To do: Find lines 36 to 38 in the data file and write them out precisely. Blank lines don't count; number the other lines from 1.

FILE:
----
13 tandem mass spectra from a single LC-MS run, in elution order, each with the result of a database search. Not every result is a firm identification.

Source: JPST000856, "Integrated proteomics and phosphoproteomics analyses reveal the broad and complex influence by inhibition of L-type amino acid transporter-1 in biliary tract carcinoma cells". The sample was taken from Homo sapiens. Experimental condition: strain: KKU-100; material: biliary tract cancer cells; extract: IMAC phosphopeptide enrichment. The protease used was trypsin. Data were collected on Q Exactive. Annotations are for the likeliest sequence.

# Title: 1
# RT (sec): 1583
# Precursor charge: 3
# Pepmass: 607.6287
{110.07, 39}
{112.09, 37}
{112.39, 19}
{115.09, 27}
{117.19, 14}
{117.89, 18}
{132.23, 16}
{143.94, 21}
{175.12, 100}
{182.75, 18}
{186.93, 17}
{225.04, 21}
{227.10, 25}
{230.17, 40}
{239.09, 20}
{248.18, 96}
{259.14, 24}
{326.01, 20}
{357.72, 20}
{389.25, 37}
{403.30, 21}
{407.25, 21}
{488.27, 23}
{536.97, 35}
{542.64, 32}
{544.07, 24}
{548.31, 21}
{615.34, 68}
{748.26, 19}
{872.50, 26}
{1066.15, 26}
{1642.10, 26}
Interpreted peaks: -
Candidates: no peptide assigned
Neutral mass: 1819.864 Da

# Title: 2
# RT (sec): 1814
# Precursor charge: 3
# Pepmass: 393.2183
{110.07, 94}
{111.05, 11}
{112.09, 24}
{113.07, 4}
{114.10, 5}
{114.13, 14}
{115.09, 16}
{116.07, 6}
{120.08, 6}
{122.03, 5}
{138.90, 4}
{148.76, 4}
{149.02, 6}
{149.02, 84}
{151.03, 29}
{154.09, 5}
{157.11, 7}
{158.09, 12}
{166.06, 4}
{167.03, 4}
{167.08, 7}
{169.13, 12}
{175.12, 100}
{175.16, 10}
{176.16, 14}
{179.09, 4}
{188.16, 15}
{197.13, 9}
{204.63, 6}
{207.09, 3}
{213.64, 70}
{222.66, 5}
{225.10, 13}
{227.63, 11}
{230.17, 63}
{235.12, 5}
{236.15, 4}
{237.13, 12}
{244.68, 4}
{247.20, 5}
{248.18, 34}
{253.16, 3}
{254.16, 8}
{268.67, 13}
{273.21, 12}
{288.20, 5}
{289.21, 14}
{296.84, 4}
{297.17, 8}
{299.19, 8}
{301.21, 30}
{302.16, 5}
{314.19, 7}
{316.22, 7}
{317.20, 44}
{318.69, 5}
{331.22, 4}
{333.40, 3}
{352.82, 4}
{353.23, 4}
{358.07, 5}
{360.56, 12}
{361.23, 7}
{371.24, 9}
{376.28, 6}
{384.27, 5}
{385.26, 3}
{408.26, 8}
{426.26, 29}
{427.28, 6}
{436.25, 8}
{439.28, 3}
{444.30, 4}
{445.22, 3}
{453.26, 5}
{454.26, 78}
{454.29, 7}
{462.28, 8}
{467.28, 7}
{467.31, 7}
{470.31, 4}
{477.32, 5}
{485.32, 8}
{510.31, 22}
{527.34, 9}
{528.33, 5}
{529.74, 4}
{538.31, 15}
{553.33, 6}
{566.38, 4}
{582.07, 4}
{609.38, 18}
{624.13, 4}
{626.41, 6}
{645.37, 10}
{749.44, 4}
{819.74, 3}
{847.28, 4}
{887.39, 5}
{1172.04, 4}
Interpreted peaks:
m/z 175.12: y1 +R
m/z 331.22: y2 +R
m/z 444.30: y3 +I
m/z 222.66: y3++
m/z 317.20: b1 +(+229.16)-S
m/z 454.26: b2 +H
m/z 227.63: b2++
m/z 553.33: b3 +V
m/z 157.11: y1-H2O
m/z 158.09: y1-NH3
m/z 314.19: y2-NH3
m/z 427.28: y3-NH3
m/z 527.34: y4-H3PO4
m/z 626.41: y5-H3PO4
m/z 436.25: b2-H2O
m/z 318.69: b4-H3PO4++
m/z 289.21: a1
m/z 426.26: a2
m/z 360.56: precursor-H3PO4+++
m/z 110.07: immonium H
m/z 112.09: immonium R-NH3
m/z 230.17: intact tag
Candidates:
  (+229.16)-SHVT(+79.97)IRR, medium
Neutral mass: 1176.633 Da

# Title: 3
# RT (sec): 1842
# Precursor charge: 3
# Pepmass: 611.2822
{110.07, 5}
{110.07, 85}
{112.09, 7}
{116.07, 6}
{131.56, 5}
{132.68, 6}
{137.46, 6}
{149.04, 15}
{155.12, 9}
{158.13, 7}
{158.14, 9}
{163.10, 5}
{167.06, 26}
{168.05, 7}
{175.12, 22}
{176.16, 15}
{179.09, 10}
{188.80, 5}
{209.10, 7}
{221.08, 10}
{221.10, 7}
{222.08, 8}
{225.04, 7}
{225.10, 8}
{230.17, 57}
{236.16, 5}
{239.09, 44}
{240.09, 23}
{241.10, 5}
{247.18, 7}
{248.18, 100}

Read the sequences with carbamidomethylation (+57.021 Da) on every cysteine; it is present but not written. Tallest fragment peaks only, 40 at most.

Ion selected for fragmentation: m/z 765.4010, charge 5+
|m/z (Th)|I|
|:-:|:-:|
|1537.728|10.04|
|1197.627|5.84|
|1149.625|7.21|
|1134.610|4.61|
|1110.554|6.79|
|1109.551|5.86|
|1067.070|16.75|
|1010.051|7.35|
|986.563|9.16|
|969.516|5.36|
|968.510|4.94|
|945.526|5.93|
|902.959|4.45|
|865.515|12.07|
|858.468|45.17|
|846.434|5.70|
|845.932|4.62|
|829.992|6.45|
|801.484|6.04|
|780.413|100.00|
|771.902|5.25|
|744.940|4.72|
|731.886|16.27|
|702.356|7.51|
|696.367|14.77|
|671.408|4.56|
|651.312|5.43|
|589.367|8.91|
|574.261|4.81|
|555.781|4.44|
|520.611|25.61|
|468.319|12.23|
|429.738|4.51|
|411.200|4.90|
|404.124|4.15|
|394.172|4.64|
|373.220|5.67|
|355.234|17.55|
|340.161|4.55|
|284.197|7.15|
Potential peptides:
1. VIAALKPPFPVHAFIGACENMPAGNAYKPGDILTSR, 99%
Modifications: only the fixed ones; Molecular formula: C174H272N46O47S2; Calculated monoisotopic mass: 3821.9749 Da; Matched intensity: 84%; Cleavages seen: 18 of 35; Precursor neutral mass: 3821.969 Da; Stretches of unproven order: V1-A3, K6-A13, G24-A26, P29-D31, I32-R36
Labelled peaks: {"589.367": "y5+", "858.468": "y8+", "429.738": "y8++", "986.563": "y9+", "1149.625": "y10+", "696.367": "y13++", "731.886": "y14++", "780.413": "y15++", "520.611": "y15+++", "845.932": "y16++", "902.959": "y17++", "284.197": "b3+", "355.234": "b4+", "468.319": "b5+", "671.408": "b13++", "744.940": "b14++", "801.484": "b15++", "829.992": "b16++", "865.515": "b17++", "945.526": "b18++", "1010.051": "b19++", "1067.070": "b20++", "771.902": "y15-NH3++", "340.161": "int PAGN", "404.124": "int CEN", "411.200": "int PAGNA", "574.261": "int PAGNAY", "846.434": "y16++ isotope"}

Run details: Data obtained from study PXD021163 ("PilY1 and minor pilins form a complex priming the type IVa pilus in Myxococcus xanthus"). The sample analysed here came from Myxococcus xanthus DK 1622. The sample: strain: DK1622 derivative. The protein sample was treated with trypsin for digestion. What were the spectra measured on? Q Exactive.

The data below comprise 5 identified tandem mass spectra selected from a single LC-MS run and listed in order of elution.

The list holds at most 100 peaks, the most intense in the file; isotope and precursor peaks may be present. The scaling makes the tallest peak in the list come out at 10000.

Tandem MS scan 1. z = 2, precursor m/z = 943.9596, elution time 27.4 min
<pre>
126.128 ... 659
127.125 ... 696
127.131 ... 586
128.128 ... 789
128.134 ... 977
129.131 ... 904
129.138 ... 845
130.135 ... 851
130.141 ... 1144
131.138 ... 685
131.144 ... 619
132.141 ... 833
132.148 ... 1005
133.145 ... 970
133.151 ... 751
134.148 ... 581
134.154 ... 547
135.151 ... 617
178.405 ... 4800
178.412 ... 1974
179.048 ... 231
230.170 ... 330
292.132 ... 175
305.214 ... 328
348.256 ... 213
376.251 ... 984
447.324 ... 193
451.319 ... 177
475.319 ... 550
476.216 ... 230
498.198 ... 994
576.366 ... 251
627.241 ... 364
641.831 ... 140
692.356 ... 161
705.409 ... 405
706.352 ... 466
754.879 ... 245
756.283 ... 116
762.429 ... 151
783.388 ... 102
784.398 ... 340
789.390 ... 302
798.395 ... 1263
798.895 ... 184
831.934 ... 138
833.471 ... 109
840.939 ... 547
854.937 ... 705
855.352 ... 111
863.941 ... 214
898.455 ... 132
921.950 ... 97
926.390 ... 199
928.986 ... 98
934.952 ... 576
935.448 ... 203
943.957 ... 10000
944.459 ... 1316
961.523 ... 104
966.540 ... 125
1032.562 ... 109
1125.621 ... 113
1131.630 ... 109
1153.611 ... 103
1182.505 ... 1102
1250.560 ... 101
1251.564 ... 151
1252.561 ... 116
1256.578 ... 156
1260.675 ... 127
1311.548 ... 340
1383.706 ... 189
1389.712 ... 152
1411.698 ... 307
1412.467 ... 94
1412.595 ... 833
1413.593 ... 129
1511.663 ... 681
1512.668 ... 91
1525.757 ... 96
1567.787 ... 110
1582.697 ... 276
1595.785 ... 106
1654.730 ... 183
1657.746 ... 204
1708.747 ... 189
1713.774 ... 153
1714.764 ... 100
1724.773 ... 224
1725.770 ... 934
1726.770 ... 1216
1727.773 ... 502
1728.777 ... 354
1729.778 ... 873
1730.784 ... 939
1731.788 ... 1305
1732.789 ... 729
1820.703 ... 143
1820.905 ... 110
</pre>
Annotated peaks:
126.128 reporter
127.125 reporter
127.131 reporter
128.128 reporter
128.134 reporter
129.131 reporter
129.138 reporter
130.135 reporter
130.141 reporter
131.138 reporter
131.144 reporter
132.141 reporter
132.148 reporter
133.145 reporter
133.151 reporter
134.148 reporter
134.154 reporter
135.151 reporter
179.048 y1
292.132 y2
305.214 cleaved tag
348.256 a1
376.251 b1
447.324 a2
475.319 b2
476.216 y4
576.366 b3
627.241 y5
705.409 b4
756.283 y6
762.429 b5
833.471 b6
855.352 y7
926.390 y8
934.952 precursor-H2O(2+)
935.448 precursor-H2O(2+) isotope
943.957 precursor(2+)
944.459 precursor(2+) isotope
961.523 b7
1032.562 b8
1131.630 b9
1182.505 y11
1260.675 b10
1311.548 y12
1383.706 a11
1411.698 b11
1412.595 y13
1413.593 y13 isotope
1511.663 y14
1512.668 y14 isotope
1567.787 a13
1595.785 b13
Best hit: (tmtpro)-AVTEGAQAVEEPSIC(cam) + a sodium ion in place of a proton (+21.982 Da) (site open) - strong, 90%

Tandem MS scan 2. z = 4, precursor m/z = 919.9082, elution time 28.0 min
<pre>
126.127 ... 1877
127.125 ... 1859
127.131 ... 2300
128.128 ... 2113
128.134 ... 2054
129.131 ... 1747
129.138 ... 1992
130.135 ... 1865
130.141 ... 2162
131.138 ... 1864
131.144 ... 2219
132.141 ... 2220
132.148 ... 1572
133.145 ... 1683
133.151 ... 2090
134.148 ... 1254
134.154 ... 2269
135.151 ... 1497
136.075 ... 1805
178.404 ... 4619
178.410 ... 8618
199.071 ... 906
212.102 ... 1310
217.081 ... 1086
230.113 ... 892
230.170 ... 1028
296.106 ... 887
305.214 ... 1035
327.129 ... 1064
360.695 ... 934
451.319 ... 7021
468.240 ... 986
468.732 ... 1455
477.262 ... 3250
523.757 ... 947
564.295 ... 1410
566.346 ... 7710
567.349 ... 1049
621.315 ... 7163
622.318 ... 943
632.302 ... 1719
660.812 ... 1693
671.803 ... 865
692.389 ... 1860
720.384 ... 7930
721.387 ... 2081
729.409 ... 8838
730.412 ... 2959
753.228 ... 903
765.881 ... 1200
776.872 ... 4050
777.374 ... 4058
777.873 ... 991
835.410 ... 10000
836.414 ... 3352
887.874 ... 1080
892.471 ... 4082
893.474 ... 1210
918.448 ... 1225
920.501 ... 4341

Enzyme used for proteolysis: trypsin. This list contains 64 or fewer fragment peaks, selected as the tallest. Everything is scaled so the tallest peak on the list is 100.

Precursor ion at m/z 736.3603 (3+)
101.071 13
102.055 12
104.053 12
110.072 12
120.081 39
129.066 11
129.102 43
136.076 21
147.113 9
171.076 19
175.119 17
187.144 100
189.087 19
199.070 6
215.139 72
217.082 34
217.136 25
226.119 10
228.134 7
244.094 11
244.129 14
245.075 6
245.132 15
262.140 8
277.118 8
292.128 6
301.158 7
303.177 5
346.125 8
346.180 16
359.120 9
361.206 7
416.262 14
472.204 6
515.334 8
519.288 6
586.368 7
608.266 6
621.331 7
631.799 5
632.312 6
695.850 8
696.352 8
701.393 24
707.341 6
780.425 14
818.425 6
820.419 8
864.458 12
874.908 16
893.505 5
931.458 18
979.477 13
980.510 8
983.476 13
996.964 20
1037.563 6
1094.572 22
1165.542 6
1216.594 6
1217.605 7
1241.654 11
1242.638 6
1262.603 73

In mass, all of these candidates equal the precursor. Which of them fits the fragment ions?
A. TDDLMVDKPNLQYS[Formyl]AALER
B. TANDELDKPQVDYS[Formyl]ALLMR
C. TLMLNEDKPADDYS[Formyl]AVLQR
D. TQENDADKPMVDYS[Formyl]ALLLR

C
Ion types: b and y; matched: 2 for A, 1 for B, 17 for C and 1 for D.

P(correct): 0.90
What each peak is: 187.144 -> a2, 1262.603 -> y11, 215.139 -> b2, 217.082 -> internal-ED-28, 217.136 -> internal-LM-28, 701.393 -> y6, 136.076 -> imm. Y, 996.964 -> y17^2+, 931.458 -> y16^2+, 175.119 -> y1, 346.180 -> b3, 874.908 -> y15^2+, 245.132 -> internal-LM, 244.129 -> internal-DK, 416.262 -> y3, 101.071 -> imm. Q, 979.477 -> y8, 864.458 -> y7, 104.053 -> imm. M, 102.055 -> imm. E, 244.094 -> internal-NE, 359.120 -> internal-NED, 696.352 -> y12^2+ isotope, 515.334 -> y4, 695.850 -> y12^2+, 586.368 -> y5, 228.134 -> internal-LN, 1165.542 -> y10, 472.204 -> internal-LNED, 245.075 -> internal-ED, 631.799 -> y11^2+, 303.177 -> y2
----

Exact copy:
{872.50, 26}
{1066.15, 26}
{1642.10, 26}